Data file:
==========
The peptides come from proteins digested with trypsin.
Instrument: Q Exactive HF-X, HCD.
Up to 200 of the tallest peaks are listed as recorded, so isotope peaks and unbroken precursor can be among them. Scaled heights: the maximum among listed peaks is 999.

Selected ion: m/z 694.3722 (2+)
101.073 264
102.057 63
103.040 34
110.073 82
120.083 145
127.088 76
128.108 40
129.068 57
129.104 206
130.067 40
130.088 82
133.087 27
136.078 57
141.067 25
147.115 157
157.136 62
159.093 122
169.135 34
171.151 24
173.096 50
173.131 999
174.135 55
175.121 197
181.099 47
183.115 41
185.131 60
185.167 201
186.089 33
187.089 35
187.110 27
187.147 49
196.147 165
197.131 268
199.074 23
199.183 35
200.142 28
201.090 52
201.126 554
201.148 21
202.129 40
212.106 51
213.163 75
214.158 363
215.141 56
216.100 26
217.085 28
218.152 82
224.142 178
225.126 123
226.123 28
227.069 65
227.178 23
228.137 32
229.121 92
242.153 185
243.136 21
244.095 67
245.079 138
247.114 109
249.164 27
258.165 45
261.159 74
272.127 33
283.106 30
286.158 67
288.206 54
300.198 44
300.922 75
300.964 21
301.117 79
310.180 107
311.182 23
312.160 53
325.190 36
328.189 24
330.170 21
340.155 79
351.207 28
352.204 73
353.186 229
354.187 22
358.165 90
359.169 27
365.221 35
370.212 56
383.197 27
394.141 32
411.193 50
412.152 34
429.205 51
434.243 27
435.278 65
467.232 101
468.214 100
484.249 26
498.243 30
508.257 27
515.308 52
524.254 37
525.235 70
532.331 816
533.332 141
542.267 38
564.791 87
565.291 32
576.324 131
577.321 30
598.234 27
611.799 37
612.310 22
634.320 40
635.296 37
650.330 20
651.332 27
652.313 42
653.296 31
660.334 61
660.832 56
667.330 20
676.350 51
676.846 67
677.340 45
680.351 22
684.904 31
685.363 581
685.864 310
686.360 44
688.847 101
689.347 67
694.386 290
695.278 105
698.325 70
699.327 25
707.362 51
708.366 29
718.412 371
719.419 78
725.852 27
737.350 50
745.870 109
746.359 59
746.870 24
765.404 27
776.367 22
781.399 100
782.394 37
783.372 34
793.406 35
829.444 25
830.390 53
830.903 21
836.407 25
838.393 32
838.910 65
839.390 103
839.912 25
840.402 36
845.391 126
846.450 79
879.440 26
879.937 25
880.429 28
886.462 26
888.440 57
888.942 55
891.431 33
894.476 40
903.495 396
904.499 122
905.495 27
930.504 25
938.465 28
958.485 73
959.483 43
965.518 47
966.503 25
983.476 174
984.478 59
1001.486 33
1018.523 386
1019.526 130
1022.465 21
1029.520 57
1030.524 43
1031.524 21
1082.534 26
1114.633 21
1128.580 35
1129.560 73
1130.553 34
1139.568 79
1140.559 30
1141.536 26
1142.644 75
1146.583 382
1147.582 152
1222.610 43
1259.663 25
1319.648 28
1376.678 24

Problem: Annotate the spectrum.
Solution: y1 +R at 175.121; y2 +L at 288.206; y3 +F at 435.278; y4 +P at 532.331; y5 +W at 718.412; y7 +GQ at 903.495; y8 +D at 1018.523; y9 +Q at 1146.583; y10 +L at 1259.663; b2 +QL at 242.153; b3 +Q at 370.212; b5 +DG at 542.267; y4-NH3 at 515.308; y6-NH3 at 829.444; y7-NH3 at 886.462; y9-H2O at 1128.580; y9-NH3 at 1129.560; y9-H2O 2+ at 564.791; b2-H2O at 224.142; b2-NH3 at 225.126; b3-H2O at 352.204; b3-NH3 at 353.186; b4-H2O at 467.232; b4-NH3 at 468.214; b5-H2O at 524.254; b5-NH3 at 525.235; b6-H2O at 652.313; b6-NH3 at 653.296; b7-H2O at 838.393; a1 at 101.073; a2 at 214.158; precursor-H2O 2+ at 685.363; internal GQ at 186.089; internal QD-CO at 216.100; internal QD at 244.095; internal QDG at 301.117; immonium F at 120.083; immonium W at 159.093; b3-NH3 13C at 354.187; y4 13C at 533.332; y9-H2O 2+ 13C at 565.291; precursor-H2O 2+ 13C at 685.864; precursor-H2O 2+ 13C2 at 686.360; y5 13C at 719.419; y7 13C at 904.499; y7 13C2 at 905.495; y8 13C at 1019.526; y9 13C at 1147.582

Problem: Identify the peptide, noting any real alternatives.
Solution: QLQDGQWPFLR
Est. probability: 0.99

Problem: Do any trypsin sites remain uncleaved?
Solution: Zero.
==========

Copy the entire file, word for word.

The peptides come from proteins digested with trypsin.
Instrument: Q Exactive HF-X, HCD.
Up to 200 of the tallest peaks are listed as recorded, so isotope peaks and unbroken precursor can be among them. Scaled heights: the maximum among listed peaks is 999.

Selected ion: m/z 694.3722 (2+)
101.073 264
102.057 63
103.040 34
110.073 82
120.083 145
127.088 76
128.108 40
129.068 57
129.104 206
130.067 40
130.088 82
133.087 27
136.078 57
141.067 25
147.115 157
157.136 62
159.093 122
169.135 34
171.151 24
173.096 50
173.131 999
174.135 55
175.121 197
181.099 47
183.115 41
185.131 60
185.167 201
186.089 33
187.089 35
187.110 27
187.147 49
196.147 165
197.131 268
199.074 23
199.183 35
200.142 28
201.090 52
201.126 554
201.148 21
202.129 40
212.106 51
213.163 75
214.158 363
215.141 56
216.100 26
217.085 28
218.152 82
224.142 178
225.126 123
226.123 28
227.069 65
227.178 23
228.137 32
229.121 92
242.153 185
243.136 21
244.095 67
245.079 138
247.114 109
249.164 27
258.165 45
261.159 74
272.127 33
283.106 30
286.158 67
288.206 54
300.198 44
300.922 75
300.964 21
301.117 79
310.180 107
311.182 23
312.160 53
325.190 36
328.189 24
330.170 21
340.155 79
351.207 28
352.204 73
353.186 229
354.187 22
358.165 90
359.169 27
365.221 35
370.212 56
383.197 27
394.141 32
411.193 50
412.152 34
429.205 51
434.243 27
435.278 65
467.232 101
468.214 100
484.249 26
498.243 30
508.257 27
515.308 52
524.254 37
525.235 70
532.331 816
533.332 141
542.267 38
564.791 87
565.291 32
576.324 131
577.321 30
598.234 27
611.799 37
612.310 22
634.320 40
635.296 37
650.330 20
651.332 27
652.313 42
653.296 31
660.334 61
660.832 56
667.330 20
676.350 51
676.846 67
677.340 45
680.351 22
684.904 31
685.363 581
685.864 310
686.360 44
688.847 101
689.347 67
694.386 290
695.278 105
698.325 70
699.327 25
707.362 51
708.366 29
718.412 371
719.419 78
725.852 27
737.350 50
745.870 109
746.359 59
746.870 24
765.404 27
776.367 22
781.399 100
782.394 37
783.372 34
793.406 35
829.444 25
830.390 53
830.903 21
836.407 25
838.393 32
838.910 65
839.390 103
839.912 25
840.402 36
845.391 126
846.450 79
879.440 26
879.937 25
880.429 28
886.462 26
888.440 57
888.942 55
891.431 33
894.476 40
903.495 396
904.499 122
905.495 27
930.504 25
938.465 28
958.485 73
959.483 43
965.518 47
966.503 25
983.476 174
984.478 59
1001.486 33
1018.523 386
1019.526 130
1022.465 21
1029.520 57
1030.524 43
1031.524 21
1082.534 26
1114.633 21
1128.580 35
1129.560 73
1130.553 34
1139.568 79
1140.559 30
1141.536 26
1142.644 75
1146.583 382
1147.582 152
1222.610 43
1259.663 25
1319.648 28
1376.678 24

Problem: Annotate the spectrum.
Solution: y1 +R at 175.121; y2 +L at 288.206; y3 +F at 435.278; y4 +P at 532.331; y5 +W at 718.412; y7 +GQ at 903.495; y8 +D at 1018.523; y9 +Q at 1146.583; y10 +L at 1259.663; b2 +QL at 242.153; b3 +Q at 370.212; b5 +DG at 542.267; y4-NH3 at 515.308; y6-NH3 at 829.444; y7-NH3 at 886.462; y9-H2O at 1128.580; y9-NH3 at 1129.560; y9-H2O 2+ at 564.791; b2-H2O at 224.142; b2-NH3 at 225.126; b3-H2O at 352.204; b3-NH3 at 353.186; b4-H2O at 467.232; b4-NH3 at 468.214; b5-H2O at 524.254; b5-NH3 at 525.235; b6-H2O at 652.313; b6-NH3 at 653.296; b7-H2O at 838.393; a1 at 101.073; a2 at 214.158; precursor-H2O 2+ at 685.363; internal GQ at 186.089; internal QD-CO at 216.100; internal QD at 244.095; internal QDG at 301.117; immonium F at 120.083; immonium W at 159.093; b3-NH3 13C at 354.187; y4 13C at 533.332; y9-H2O 2+ 13C at 565.291; precursor-H2O 2+ 13C at 685.864; precursor-H2O 2+ 13C2 at 686.360; y5 13C at 719.419; y7 13C at 904.499; y7 13C2 at 905.495; y8 13C at 1019.526; y9 13C at 1147.582

Problem: Identify the peptide, noting any real alternatives.
Solution: QLQDGQWPFLR
Est. probability: 0.99

Problem: Do any trypsin sites remain uncleaved?
Solution: Zero.